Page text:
- ArtistNick The Record
- GenresJazz – Blues
- CategoriesPodcasts – RA
- File Size118 Mb
- File FormatMp3
When did you first hear Arthur Russell? Was it “Is It All Over My Face” at the Paradise Garage? Did you catch up when Soul Jazz released its retrospective, The World Of Arthur Russell? Were you entranced by the sad, beautiful songs—”That’s Us/Wild Combination” or “You Can Make Me Feel Bad”—from Calling Out Of Context? His singular voice resonates over a diffuse catalogue of mutant disco tracks, folk songs, modern composition and odd lullabies for voice and cello.
Nick The Record (Nick Girdwood) caught onto the magic of Arthur Russell early, but if you know anything about the Brighton resident, you might expect that. Girdwood cut his teeth DJing free parties outside London in the early ’90s before bringing that outlaw energy to Lifeforce, the first outdoor dance music party in Japan. He’d go on to play Lifeforce every three months for nearly two decades, while simultaneously becoming one of the UK’s go-to dealers of rare soul, disco and dance music.
On a digging trip to the US in the mid-’90s, he stumbled on Russell’s World Of Echo at a warehouse in the deep South. He quickly bought the remaining stock, and his resultant obsession with Russell’s lesser-known, understated material eventually led him to New York City, where he purchased unreleased acetates and tapes from Russell’s long-term boyfriend Tom Lee. Earlier this year, London reissue label Be With Records secured the rights for a deluxe version of Event Horizon by The Necessaries, a band Russell played with in the early ’80s. To mark the occasion, they asked Nick The Record to pull together an Arthur Russell mix, which we’re pleased to present here. The two-hour set serves as an extensive primer for the uninitiated, but it will also delight hardcore fans—it’s chock full of unreleased versions and previously unknown material from the artist David Mancuso once described as “Dylan and Coltrane rolled into one.”
What have you been up to recently?
I’ve had a really fun summer with DJ gigs most weekends, probably my busiest year yet for gigs. A highlight was going to Montenegro for Southern Soul Festival and then taking a spectacular drive up to Tisno for Love International and spinning on the final boat party of the festival. There were dolphins, a perfectly timed sunset record and of course a lovely bunch of people. Also TAICOCLUB festival in Japan, where I am lucky enough to play the closing set every year in the mountains of Nagano. Release-wise, an edit 12-inch of mine just came out on Gamm as well as a re-edit of Tabu Le’s “Hafi Deo” on Soundway made with my man Dan Tyler from Idjut Boys.
How and where was the mix recorded?
At home on 1210s, one CDJ and my OG Bozak.
Arthur Russell is the only artist with a dedicated category at your online record shop, DJFriendly. What makes his music so special?
Well it’s certainly unique and also covers several styles, from disco to pop to modern classical. Perhaps my favourite is the stuff with just him jamming with his cello, voice and effects, like the whole of the World Of Echo LP. In the mid-’90s I was making buying trips to the US searching for soul and jazz, but in particular disco. I was into all Arthur’s disco stuff but hadn’t heard the other stuff. In a warehouse in the deep South I found a copy of World Of Echo, which I fell in love with when I got home and played it. I took home a catalogue from this warehouse and the LP was listed in there, so I got in touch asking how many copies they had, it was probably by fax (it was before e-mail) and they got back saying they had 225 copies. I took a deep breath and said, “I’ll buy them all.”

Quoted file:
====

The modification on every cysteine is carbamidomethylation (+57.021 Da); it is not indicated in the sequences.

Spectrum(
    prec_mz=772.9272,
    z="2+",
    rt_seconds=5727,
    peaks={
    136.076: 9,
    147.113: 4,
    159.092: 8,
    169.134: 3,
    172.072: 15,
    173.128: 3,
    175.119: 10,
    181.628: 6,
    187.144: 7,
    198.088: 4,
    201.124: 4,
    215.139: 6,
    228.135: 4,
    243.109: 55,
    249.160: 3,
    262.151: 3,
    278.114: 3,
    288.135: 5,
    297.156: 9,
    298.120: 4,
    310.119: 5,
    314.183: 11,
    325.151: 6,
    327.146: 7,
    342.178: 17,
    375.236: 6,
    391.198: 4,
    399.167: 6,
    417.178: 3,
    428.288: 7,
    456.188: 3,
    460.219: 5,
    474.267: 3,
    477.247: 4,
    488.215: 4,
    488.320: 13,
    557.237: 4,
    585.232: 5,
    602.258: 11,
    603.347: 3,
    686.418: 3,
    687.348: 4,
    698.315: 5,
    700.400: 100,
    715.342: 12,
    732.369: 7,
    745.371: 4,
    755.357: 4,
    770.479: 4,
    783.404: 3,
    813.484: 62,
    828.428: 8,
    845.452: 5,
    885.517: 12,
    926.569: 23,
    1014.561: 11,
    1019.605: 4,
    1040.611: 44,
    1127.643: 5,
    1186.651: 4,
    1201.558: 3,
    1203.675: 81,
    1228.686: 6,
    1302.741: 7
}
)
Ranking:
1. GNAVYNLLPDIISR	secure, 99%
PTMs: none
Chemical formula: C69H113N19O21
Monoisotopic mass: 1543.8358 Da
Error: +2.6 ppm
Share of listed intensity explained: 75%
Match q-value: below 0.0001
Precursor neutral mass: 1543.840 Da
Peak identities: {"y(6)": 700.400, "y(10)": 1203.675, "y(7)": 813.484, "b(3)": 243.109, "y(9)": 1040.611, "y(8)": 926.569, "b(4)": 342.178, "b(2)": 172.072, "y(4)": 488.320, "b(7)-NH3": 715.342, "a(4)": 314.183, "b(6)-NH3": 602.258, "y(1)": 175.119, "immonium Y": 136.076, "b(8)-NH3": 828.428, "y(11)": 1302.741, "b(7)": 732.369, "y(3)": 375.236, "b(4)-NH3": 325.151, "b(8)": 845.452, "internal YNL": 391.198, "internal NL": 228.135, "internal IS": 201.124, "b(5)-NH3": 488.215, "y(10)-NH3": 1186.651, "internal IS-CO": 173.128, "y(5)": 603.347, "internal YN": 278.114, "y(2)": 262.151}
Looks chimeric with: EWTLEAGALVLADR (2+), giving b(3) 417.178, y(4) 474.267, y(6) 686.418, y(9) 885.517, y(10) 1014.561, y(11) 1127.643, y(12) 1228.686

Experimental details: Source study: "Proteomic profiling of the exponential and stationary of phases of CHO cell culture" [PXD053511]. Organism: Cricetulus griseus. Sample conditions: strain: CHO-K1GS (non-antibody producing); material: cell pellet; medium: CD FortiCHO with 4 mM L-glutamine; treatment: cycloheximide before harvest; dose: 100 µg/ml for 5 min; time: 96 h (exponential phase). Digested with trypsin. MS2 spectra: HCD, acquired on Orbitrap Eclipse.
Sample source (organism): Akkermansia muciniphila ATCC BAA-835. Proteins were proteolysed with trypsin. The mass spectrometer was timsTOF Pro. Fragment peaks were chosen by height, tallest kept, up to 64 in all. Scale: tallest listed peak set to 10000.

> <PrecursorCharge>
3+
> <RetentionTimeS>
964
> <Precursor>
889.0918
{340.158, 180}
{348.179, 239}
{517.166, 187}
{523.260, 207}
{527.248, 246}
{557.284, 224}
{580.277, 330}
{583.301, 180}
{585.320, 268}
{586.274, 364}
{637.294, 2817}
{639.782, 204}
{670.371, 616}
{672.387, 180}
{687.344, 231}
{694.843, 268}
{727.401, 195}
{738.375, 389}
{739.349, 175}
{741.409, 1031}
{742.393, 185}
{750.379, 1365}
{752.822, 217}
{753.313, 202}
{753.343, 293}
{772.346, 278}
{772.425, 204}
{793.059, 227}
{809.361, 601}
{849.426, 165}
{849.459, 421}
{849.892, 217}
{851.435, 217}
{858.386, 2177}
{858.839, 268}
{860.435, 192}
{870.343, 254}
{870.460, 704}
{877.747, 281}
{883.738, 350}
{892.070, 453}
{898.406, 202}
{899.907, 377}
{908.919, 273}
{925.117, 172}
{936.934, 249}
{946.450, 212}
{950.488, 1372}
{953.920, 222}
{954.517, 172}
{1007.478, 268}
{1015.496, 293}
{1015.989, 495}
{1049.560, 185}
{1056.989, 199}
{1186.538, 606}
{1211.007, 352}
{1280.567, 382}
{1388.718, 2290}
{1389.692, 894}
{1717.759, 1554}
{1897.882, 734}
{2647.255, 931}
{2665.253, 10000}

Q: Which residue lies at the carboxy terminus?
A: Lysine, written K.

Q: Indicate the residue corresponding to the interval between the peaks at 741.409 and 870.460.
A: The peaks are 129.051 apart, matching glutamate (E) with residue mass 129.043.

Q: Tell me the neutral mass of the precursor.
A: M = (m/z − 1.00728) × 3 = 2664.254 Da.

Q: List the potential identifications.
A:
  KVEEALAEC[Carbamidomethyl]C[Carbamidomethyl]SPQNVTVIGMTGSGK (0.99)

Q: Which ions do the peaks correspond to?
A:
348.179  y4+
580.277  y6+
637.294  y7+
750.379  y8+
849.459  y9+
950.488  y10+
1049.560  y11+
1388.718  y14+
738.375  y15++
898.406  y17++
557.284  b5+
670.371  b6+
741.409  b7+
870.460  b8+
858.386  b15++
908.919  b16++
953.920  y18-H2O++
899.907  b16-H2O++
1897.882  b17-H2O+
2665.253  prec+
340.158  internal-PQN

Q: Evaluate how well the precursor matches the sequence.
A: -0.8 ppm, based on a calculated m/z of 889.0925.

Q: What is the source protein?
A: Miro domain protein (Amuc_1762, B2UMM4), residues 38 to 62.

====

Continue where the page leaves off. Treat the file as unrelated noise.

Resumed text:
I knew it would take a long time but I believed in the record and I was evangelical about it to my customers. They all sold eventually. So in my own small way I like to think I have helped Arthur’s music get the recognition it deserves, which I think is why I was asked to provide this mix to coincide with the release of The Necessaries reissue on Be With Records
Some rare, unreleased Arthur Russell recordings made their way into the mix. What can you tell us about them?
In the late ’90s I recorded for David Hill’s Nuphonic records. He was also really into Arthur’s music and was working on putting together a compilation for the label. He was in touch with Tom Lee, Arthur’s long-term boyfriend who had unreleased acetates and tapes of Arthur’s stuff. I bought some of these from David and I also got some when I went to visit Tom in New York. He also had ten to 20 copies of most of Arthur’s releases on vinyl, which is why David put me in touch to go and buy them from him. He was absolutely gobsmacked when I told him how much I was going to pay him for the records. He was used to Arthur’s music never really selling that well, so when I offered him a couple of thousand dollars for a couple of hundred records he couldn’t believe it. When I told him the amount he even asked me what currency, as he was so surprised and touched.
What are you up to next?
I have an edit label with Dan Tyler called Record Mission, with any luck the fourth release will be out by the end of the year. I also just finished a remix of Andromeda Orchestra’s “Get Up & Dance.” I also run a regular party called Tangent with John Gomez. The next one is at The Pickle Factory on November 17th.